|Christian Tim Farron pushed to resign leadership of the LibDem Party. Source BBC|
During the General Election campaign journalists continually baited the Lib Dem leader over his Christian faith implying that the lifestyle of 1.7% of the population was far more important than the faith which not only underpins British society but on which our system of government is based. Tolerance and fair play has no place in the politically correct world of people who have nothing to offer but political correctness and their constant cries of '....phobia' to curtail any rational discussion.
This has prompted the Coalition for Marriage (C4M) to protest that there has been a sustained attack on DUP MPs simply because they are socially conservative. "Two issues are always quoted – their opposition to same-sex marriage and abortion":
The BBC in particular has seemed far more interested in pursuing this than asking about the DUP’s policy on Brexit or the economy. Even if, like C4M, you are not party political, I expect you are outraged by the media’s actions.
John Humphrys laughed on Monday morning when a former DUP assembly member explained they are a compassionate party. Humphrys immediately claimed that “most people” think their stance is “intolerant”, citing opposition to same-sex marriage as an example. And yesterday, the BBC reproduced a long series of satirists’ cartoons lampooning the DUP.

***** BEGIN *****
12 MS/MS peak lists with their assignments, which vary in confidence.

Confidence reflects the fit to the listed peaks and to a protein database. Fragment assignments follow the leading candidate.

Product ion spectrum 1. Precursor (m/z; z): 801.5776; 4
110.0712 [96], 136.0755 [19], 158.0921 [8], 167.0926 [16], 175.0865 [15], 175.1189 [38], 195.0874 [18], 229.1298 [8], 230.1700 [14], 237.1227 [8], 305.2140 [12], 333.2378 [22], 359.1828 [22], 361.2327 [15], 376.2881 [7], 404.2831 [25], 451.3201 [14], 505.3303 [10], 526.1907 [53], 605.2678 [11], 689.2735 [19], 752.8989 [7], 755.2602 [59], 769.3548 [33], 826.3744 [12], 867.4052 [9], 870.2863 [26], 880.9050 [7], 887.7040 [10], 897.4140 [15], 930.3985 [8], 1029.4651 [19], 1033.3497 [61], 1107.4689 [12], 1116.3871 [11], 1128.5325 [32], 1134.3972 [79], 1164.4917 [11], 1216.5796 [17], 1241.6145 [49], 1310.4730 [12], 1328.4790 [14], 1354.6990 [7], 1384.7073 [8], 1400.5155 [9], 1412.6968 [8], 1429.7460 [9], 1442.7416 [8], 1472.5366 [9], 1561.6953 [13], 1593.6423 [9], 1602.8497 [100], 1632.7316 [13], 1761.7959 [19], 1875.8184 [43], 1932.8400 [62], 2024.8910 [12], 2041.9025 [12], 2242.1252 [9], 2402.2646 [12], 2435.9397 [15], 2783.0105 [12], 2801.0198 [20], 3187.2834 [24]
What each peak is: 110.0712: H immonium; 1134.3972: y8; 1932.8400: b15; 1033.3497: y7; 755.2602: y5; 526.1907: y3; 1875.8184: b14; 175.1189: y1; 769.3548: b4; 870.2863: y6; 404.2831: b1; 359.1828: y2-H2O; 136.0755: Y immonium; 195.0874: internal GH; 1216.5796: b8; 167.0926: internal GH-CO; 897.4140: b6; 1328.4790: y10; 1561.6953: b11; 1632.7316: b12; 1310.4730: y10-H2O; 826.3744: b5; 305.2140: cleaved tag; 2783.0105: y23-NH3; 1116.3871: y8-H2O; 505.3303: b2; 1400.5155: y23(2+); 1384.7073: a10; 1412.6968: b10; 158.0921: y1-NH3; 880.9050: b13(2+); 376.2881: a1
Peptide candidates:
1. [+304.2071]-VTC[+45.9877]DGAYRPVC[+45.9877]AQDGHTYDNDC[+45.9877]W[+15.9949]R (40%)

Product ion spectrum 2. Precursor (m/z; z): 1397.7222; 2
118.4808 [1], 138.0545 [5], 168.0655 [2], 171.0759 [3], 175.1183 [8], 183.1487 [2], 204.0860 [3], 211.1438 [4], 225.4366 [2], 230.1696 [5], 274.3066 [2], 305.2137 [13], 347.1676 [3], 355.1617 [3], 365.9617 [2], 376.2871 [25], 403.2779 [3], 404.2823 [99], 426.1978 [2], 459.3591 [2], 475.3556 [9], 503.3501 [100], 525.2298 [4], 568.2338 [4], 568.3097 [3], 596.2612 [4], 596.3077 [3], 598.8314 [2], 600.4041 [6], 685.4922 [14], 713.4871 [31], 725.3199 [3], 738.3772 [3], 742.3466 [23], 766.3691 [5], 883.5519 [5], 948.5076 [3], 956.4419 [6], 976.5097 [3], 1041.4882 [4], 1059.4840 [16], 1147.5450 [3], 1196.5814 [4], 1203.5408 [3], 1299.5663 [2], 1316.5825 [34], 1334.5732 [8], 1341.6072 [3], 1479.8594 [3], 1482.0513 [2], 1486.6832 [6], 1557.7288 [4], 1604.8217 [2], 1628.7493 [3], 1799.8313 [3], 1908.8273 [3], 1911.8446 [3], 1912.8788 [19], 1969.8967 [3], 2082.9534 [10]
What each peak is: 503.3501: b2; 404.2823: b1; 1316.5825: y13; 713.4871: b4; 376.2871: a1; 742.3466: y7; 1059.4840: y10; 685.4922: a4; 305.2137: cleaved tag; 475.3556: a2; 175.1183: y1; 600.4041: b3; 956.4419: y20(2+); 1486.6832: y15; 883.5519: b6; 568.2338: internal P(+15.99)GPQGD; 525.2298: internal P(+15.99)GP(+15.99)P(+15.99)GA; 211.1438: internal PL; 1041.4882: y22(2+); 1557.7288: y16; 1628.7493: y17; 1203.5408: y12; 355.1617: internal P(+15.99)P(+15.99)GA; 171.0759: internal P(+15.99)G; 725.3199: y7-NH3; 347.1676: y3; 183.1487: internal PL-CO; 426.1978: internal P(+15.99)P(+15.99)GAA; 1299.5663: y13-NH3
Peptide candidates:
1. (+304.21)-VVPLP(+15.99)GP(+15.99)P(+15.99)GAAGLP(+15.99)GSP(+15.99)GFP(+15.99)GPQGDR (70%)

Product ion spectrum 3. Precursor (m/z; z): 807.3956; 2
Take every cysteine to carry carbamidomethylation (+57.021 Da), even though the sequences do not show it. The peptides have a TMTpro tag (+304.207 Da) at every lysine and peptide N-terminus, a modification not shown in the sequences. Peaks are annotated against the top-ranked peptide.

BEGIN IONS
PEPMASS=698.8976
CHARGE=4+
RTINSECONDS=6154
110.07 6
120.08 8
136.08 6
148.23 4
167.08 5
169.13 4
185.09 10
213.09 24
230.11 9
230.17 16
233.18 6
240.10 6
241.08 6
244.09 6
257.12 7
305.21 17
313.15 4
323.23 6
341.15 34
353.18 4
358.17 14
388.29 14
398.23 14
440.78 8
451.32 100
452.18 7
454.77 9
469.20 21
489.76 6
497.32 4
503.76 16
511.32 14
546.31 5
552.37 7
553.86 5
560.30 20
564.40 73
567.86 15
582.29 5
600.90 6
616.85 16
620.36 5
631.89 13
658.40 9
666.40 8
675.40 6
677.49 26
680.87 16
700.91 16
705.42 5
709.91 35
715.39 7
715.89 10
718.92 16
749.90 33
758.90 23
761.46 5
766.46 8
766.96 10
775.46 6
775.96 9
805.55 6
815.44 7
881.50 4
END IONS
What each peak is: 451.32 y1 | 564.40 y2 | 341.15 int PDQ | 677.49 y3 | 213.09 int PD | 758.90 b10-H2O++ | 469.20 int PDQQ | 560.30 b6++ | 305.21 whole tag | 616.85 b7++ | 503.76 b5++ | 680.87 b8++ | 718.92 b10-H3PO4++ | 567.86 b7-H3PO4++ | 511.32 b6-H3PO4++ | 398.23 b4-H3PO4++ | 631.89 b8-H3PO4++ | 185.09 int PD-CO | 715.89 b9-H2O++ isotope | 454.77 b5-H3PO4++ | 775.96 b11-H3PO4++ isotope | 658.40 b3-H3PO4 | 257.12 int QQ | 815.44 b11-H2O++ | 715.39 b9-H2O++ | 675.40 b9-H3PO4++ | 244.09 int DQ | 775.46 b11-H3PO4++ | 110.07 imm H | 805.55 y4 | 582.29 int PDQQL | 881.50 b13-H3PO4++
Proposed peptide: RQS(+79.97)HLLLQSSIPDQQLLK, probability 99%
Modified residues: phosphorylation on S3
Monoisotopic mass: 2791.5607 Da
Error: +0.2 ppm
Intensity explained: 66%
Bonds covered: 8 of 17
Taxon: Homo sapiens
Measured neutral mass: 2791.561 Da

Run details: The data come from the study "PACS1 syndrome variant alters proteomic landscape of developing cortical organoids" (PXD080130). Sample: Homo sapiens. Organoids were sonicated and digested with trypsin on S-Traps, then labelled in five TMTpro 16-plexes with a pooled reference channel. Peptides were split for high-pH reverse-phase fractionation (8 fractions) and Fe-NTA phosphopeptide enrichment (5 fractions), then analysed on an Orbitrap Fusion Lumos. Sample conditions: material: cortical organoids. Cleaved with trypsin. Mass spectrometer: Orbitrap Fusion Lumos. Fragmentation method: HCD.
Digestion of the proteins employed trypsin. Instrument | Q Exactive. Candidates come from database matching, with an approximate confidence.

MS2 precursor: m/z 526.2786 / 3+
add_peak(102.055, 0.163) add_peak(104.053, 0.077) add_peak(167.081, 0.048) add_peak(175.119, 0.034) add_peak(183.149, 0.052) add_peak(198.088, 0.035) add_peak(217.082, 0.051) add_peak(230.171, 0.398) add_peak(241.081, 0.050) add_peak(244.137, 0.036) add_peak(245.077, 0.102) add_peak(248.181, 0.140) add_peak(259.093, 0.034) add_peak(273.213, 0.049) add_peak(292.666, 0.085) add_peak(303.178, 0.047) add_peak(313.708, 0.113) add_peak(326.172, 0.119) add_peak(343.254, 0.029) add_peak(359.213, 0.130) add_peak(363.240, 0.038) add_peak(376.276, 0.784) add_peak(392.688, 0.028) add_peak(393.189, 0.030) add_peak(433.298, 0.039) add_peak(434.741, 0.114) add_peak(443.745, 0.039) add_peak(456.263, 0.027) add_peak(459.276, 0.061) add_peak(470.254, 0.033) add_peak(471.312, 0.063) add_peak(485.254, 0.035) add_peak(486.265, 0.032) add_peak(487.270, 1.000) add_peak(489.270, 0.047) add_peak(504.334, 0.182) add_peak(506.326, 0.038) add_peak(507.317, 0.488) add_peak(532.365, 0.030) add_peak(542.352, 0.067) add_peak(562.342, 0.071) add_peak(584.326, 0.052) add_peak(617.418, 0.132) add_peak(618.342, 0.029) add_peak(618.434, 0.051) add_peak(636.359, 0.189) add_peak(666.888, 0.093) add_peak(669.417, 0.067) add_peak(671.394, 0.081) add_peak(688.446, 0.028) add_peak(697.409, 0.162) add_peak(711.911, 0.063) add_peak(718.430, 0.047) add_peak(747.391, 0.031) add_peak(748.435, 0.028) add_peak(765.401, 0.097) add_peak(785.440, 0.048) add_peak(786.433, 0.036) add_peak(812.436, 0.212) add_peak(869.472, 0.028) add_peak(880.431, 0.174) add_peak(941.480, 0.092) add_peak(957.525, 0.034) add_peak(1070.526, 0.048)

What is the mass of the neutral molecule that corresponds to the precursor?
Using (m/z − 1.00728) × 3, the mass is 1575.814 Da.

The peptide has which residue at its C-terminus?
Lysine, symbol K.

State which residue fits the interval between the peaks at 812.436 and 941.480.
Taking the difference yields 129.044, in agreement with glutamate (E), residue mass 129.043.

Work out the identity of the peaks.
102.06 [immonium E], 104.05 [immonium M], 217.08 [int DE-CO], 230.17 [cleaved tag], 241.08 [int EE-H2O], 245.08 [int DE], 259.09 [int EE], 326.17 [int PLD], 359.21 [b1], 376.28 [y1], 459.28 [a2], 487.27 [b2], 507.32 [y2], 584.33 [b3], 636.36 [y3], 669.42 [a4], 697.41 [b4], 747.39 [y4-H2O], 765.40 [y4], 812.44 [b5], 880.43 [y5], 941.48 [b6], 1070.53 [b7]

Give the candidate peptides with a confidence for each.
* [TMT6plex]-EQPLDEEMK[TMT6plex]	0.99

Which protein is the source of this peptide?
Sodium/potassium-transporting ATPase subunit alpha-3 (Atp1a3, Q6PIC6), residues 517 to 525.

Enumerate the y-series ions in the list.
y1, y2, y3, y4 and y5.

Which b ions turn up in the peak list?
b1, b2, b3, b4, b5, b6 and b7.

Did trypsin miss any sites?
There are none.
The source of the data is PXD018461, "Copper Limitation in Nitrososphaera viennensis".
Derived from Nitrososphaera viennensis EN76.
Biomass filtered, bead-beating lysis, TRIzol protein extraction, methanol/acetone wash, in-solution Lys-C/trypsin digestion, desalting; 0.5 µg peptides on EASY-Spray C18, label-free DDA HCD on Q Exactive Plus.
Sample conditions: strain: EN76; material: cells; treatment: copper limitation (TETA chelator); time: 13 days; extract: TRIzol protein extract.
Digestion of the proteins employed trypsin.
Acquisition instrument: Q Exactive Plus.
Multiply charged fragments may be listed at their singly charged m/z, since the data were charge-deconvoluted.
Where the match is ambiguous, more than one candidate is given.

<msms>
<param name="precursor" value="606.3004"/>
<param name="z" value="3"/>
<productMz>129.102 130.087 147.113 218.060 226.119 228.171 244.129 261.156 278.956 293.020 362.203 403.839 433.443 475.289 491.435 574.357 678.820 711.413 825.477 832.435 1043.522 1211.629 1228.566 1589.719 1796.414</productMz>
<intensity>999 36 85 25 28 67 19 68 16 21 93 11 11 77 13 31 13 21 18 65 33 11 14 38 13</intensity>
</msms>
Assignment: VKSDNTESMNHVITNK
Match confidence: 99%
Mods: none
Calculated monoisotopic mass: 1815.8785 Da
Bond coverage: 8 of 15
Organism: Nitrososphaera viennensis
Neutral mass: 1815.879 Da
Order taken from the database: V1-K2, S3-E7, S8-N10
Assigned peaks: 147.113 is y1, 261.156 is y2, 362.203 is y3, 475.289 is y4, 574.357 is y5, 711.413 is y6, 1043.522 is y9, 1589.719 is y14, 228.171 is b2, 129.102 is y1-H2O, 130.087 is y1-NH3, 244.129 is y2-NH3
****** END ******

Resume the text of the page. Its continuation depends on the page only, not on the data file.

In response to the whole controversy, Roman Catholic commentator Dr Tim Stanley (who does not support the DUP in general) defended the DUP’s right to hold religious beliefs and argued “it has become politically toxic to be a Christian”.
"There are no atheists in foxholes" still holds true when tragedy strikes. Whether the merciless attacks on innocent people or events such as the tragic London tower block blaze, in times of need people expect the church to be there. But how much longer? Christianity in this country is under threat. Where will people turn when it has been extinguished by illiberal liberals and their like?
Former Liberal Democrat Member of Parliament for Yeovil, David Laws, claims that Tim Farron was right to resign because "he held prejudiced views". He said, " As a gay man, I do not wish to be 'tolerated'. I wish to be respected for who I am. And I want a party leader whose respect for human equality comes before outdated and frankly offensive religious views."
Mr Laws would earn more respect if he did not misrepresent the meaning of human equality and the views of opponents of same sex marriage. Many of us welcomed civil partnerships but gay marriage is a red line. Frankly, it is Mr Laws' prejudiced views as a gay man which are offensive but opponents of same sex marriage are no longer expected to hold a contrary view.